Boston: the tale of two open data policies
Open data policies have been popping up around the country quickly lately, but the 24-hour turnaround in Boston Monday was shockingly fast. Wait, it was two different policies! Boston Councilor Michelle Wu filed an open data draft ordinance the morning of April 7, 2014, to be introduced on April 9th, and before the end of the day, Boston’s Mayor Martin J. Walsh had announced that he had signed an open data executive order. While the timing of the execution from afar certainly appears politically motivated, let’s dig into what Mayor Walsh’s open data executive order includes, explore what was suggested under Wu’s proposed legislation, and consider what is possible for the future of open data (and open data policy) in Boston.
Open data legislation v. executive orders
Open data policies now exist in over 30 cities, counties, and states throughout the U.S. The taxonomy of those policies range from administrative memos to executive orders to legislation. It should be noted many U.S. jurisdictions are releasing open data without a formal policy on portals or via other other means, some not even calling it “open data.” We have also seen proclamations, initiatives, terms of service associated with portals, and open data legislation that is specific to certain datasets, such as open GIS policies (in Cook County and Minnesota), an open budget law (in Oakland), a public meeting webcasting law (in New York City), and an open tax data bill (pending in WA). Of the 32 general local open data policies or legal plans for policies tracked by the Sunlight Foundation 2 are administrative memos, 10 are executive orders, and the remaining 20 are codified in legislation.
Codified legislation is the strongest means of establishing a policy because it preserves consistent criteria and implementation steps for opening government data beyond the current administration. Consistency and enforcement are important both for government transparency efforts as well as for good database management. Legislation by its very nature takes more time and debate to create and it is, in turn, harder once enacted to undo or amend. While it takes more time and consensus to pass legislation, it ensures that open data is part of future government agendas.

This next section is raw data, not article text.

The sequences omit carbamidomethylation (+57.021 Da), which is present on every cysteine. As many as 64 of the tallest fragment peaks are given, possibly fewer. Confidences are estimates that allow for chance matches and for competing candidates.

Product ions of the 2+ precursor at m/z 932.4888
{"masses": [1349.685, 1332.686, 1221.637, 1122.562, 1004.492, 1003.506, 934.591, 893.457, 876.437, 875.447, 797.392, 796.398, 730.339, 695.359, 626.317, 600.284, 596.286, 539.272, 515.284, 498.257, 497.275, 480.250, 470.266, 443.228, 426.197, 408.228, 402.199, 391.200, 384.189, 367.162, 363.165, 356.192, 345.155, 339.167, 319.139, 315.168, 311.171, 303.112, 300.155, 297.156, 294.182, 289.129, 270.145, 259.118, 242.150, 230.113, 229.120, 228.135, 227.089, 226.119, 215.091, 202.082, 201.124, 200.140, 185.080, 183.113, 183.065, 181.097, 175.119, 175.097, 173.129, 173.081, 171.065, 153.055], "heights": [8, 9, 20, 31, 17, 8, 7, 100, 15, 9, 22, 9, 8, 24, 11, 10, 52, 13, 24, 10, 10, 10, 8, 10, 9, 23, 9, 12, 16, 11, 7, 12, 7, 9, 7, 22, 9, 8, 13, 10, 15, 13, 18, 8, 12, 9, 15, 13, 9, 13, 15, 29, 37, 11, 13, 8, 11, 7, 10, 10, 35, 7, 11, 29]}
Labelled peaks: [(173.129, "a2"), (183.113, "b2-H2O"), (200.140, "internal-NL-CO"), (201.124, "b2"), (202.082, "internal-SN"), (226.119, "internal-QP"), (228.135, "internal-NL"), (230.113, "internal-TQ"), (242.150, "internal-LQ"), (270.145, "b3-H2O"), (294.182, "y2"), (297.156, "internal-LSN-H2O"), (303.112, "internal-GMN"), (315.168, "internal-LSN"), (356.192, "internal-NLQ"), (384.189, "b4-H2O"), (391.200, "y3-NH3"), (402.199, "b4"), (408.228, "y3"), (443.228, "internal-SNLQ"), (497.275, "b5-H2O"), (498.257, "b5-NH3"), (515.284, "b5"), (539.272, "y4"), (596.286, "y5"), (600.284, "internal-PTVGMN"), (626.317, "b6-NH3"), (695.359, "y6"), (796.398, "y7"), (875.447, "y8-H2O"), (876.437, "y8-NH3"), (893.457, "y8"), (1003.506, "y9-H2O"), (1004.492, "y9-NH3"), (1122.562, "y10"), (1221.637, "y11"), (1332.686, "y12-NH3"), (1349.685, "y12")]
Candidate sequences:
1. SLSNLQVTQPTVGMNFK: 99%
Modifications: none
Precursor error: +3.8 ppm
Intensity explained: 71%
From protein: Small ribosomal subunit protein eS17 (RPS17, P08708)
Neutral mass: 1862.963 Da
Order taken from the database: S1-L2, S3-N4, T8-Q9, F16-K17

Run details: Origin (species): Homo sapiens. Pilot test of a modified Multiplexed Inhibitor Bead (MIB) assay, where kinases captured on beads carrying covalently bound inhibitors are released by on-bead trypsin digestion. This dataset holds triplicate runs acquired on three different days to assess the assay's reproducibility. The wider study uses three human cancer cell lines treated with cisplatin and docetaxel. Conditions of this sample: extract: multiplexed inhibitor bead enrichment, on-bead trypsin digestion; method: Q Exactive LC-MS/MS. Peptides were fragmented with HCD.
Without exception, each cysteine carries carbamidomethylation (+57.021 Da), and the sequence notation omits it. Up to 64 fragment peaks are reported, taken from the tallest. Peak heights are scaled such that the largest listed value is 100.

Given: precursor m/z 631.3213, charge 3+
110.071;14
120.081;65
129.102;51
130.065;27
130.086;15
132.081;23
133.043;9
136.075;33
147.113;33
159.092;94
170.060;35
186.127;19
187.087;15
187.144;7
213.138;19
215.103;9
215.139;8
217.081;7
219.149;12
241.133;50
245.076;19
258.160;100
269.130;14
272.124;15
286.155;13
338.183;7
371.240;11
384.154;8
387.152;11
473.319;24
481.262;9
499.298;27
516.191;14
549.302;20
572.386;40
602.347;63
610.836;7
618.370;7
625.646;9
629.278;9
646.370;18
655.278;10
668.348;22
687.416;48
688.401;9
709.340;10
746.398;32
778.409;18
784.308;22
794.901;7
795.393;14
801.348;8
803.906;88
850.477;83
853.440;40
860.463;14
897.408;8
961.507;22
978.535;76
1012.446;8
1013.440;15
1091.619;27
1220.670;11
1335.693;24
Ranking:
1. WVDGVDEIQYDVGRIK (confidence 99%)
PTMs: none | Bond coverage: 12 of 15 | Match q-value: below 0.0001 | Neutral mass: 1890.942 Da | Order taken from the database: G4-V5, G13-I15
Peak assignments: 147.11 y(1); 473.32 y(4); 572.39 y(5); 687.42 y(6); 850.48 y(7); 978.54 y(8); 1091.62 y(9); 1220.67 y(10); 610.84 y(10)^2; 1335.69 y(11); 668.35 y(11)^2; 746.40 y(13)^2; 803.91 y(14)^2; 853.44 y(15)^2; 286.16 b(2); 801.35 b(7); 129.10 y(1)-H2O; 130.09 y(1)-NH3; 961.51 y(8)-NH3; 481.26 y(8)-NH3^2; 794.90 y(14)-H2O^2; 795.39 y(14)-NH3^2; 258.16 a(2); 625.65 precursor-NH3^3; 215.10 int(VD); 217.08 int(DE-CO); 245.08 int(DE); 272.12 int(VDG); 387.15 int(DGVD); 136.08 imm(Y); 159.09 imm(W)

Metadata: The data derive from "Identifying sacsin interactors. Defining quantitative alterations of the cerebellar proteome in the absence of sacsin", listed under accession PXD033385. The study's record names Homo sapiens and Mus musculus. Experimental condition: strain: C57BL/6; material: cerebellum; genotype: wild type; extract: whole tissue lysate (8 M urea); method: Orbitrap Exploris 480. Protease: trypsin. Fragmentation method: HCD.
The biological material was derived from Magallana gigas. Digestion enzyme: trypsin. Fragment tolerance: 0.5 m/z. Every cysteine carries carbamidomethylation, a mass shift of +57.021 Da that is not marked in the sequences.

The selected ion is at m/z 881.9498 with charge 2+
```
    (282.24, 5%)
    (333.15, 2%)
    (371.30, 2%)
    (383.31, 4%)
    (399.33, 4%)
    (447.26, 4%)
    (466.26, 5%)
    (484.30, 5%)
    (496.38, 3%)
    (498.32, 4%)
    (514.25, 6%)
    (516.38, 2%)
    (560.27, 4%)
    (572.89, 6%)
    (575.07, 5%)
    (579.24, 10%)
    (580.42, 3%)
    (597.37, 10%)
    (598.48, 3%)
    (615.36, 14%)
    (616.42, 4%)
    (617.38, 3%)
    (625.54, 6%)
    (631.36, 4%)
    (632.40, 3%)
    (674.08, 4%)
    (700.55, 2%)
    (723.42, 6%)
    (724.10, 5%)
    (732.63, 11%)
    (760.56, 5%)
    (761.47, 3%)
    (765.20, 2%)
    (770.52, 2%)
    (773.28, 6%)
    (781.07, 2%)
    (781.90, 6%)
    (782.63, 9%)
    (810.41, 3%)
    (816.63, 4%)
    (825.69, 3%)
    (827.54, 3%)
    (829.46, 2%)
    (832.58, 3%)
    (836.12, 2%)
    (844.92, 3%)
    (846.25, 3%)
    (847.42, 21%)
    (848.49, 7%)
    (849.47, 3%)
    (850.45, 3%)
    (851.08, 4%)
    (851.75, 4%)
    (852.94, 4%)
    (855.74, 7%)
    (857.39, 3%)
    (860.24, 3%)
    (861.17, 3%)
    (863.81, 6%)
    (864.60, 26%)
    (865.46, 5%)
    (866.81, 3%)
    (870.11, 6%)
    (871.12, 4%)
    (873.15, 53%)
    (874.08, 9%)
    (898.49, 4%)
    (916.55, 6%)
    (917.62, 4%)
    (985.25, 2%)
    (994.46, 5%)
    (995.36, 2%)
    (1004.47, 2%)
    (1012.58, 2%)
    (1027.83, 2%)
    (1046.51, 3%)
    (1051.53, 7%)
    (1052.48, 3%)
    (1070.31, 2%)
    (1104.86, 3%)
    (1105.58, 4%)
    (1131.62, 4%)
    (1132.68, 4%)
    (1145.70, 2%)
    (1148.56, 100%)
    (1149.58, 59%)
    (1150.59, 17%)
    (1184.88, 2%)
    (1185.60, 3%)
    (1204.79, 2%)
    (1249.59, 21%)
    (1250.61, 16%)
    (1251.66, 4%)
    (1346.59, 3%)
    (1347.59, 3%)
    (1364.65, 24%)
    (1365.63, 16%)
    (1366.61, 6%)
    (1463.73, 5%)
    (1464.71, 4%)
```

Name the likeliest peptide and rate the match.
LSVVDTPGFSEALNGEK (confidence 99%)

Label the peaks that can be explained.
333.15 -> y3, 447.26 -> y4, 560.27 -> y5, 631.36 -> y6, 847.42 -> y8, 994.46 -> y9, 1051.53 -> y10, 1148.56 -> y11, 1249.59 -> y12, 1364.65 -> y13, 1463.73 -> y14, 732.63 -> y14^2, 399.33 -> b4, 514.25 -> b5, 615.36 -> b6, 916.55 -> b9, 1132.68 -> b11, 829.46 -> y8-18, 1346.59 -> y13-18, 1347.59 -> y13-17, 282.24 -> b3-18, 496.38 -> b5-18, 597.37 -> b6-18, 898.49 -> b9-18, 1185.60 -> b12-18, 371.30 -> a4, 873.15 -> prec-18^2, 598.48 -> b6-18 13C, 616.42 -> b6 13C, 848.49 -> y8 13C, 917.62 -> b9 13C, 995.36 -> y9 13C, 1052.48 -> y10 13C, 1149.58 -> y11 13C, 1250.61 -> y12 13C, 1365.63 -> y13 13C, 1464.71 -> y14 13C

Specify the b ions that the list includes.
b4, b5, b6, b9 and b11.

On the other hand, getting political support from all branches of government is important for the implementation of open data policies. Absent binding regulations with legal consequence—such as rights to action or attached funding incentives that have been missing from open data policies to date—the likelihood that an open data policy will be enforced effectively relates directly to how much support that policy has from the current executive administration, agency and department heads and, of course, the surrounding community.
Boston’s proposed legislation and its executive order
The open data executive order that Boston’s Mayor Walsh signed on Monday calls for the Chief Information Officer, in consultation with city departments, to issue an open data policy. This policy is to include guidance for departments on how to classify their data as public or protected and to develop a management process for each, how to issue data in open formats, how to ensure reusability for public data and provide security measures for protected data. The executive order also explicitly states that this open data policy should not diminish or alter Massachusetts Public Records Law, limits governmental liability, and insists the policy should provide a method for the Corporation Counsel of the City of Boston to confirm “Protected Data is only disclosed in accordance with the Policy.”
Boston’s executive order calls for additional policy guidance to be written. The public may comment on the additional guidance here.
See the full text of the executive order below:
The draft open data ordinance that Councilor Wu introduced on Wednesday April 9th provided the outline for an open data policy with some ambitious and exciting highlights. A policy should include as much of the high-level goals of open data, (i.e. not the granular technical specifics, such as formats, which can and should be revisited by open data policy oversight authorities and continually updated) in the legislation itself in order to ensure open data policy goals continue throughout many administrations uninterrupted.